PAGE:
Walking therapy group on the Northern Beaches a beautiful way to process grief

Bereavement Walking therapy group Northern Beaches manly process grief walk coast beach blue sky water ocean green grass peopleEvery fortnight on the Northern Beaches, a group of people experiencing the anguish of losing someone dear to them come together to walk and talk along some of Sydney’s most panoramic coastline spots.

The Bereavement Walks Group, facilitated by HammondCare’s Northern Beaches Palliative Care Service staff, began as a pilot in July 2020 for people living with loss to meet in an informal setting in order to share feelings and emotions while getting some exercise.

It’s been such a success that the trial will be expanded to new walking groups, which are now being organised for the Lower and Upper North Shore.

HammondCare Bereavement Counsellor Susan Brooks said the walks were less formal and emotionally demanding than a traditional indoor sitdown bereavement counselling session.

The one-hour walks take place every other Monday from 9.30am-11.30am at locations along the coast at Fisherman’s Beach and Long Reef like Narrabeen Lake.

“People can have informal conversations with others experiencing similar feelings as much or as little as they want,” Susan said. “It’s a safe place where people can share their feelings while connecting with nature.

“We know that physical activity improves mood and it creates a positive focus during a challenging time.”

Registration is required to participate. The eligibility criteria for involvement in the Northern Beaches group was the loss of a partner, child or parent following palliative care either at a HammondCare Hospital or HammondCare Community Service, or at a Northern Sydney Health District Hospital. Most people doing the walks have lost a loved one within the past year.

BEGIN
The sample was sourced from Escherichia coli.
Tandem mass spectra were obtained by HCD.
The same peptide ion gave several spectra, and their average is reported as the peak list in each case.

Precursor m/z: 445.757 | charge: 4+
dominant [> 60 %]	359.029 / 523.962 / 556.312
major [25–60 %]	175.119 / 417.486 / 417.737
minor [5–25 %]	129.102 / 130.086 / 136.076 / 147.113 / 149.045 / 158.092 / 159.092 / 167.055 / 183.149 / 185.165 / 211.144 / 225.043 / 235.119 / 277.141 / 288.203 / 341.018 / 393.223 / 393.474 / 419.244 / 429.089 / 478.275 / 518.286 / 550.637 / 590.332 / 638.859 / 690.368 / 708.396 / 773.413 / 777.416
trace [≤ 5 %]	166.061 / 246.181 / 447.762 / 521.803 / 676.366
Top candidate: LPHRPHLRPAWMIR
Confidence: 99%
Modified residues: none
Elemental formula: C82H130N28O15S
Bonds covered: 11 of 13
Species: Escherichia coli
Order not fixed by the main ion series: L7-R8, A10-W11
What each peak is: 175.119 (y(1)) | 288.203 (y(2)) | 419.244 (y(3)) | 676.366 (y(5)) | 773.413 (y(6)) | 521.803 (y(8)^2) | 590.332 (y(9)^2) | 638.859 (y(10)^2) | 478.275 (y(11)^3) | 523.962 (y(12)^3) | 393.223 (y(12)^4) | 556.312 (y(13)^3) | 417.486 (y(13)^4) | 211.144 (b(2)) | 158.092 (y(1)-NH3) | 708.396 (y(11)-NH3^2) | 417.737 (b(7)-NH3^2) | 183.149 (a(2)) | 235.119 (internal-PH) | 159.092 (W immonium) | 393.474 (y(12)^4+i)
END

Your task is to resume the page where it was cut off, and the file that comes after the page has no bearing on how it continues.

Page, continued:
Groups of up to 10 come together with a trained counsellor from the Bereavement Counselling Team and the help of volunteers who are trained in grief and loss.

The success of the Bereavement Walks Group pilot is outlined as HammondCare marks Palliative Care Week Sunday 23 May-Saturday 29 May. HammondCare is a recognised leader in providing world-class care and innovation in palliative and supportive care.

Susan said at the start of every walk she asks people to “check in” with each other to express how they are going. Many often visit cafes together afterwards to continue their conversations.

Susan also explains to members that everyone experiences their grief differently. “You don’t want to to try and be an expert on what someone else is feeling. We want them to be respectful of each other’s lives."

David Calandra, a volunteer musician who calls the Northern Beaches his “spiritual home”, joins Susan to help out with the walks and be a sounding board for anyone who wants to chat. “Being outdoors in nature, getting some exercise and not stuck in a room is a great way to talk. There is no pressure at all to talk about serious things if people don’t want to."

David experienced the loss of a parent as a young child and so feels he can offer support in his own way understanding grief.

Later this month, Susan will meet with a group of more volunteers to train them in grief counselling to expand the walks program.

Two other bereavement walking groups will commence in Wahroonga and Lower North Shore at the end of June 2021, also run by the bereavement counselling service with the same registration process and eligibility criteria.

Find out more about National Palliative Care week